Tag Archives: FEC

Ted Cruz Failed to Show 2012 Loans From Goldman Sachs, FEC Says

U.S. Senator Ted Cruz improperly accounted for loans he received from Goldman Sachs Group Inc. and Citigroup Inc. during his 2012 campaign, saying the funds were his own personal contributions to the Senate race, the Federal Election Commission said Thursday.

The finding, released on the FEC website, marked a rare instance of agreement among the agency’s five commissioners, who voted unanimously that the $1.1 million of loans from the banks should have been disclosed to voters. The FEC didn’t say whether there would be a penalty.

Under federal election law, candidates can take out loans from commercial banks as long as they disclose the source of funds, the interest rate they are paying and the term of the loan. They can also lend or give their campaigns unlimited amounts from personal funds.

Read on.

Tim Canova files FEC complaint today against Wasserman Schultz


Tim Canova said on Larry King’s program, Politicking that he will file a complaint with FEC against the Debbie Wasserman-Schultz early next week

Watchdog Groups Call on DOJ to Investigate Donald Trump’s Campaign

In a letter sent on Friday, several watchdog groups called on the U.S. Department of Justice to investigate whetherDonald Trump‘s campaign is “engaging in knowing and willful violations of federal campaign finance laws.” The complaints stem from allegations that the Trump’s campaign continues to solicit illegal donations from foreign nationals.

Last month, the Campaign Legal Center filed a complaint with the FECafter Trump’s campaign reportedly sent dozens of prominent Icelandic, Scottish, Australian and British politicians fundraising emails seeking donations. Trump was trying to drum up support after the recent ‘Brexit’ vote in which the U.K. voted to leave the European Union. Only thing is that federal law is pretty clear that soliciting donations from foreign nationals is illegal.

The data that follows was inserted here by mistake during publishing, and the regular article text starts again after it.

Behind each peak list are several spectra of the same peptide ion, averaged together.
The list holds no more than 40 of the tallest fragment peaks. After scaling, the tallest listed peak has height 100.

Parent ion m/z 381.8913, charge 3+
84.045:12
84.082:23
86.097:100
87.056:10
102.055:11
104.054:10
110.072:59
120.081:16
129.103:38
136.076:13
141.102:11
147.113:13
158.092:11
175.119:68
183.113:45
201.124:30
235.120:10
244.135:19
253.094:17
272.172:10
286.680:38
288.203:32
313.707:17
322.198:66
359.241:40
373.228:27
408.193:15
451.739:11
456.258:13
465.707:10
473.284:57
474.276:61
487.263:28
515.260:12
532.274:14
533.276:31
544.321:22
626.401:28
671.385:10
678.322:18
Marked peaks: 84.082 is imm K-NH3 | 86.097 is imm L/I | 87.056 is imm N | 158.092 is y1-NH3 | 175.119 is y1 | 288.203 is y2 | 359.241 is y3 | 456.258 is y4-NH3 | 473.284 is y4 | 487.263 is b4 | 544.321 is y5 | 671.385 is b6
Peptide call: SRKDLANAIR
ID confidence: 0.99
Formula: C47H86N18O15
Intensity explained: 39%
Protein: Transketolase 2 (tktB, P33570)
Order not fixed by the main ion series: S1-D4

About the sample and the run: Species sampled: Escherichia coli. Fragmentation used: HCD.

“This is an open and shut case of the Trump campaign illegally soliciting foreign contributions,” said Democracy 21 President Fred Wertheimer in a statement.  “It is striking and inexplicable that these solicitations brazenly continued after the Trump campaign was informed they were prohibited by law. As apparent knowing and willful violations of the law, the foreign money solicitations by the Trump campaign raise the issue of criminal conduct and require a Justice Department investigation.”

Read on.

Trump Slapped With FEC Complaint For ‘Illegally’ Soliciting Foreign Money

LawNewz.com has learned a nonprofit, nonpartisan group, The Campaign Legal Center, has filed a federal complaint against Donald Trump for allegedly illegally soliciting money from foreign nationals to fund his presidential campaign.

“Donald J. Trump’s presidential campaign committee is violating black-letter federal law by sending campaign fundraising emails to foreign nationals — including foreign politicians — in at least Iceland, Scotland, Australia and Britain,” the group said in a statement.  The group filed a complaint with the Federal Election Commission highlighting this violation.



If the allegations are true, federal law is pretty clear on this (See number 2): 

It shall be unlawful for-

(1) a foreign national, directly or indirectly, to make-

(A) a contribution or donation of money or other thing of value, or to make an express or implied promise to make a contribution or donation, in connection with a Federal, State, or local election;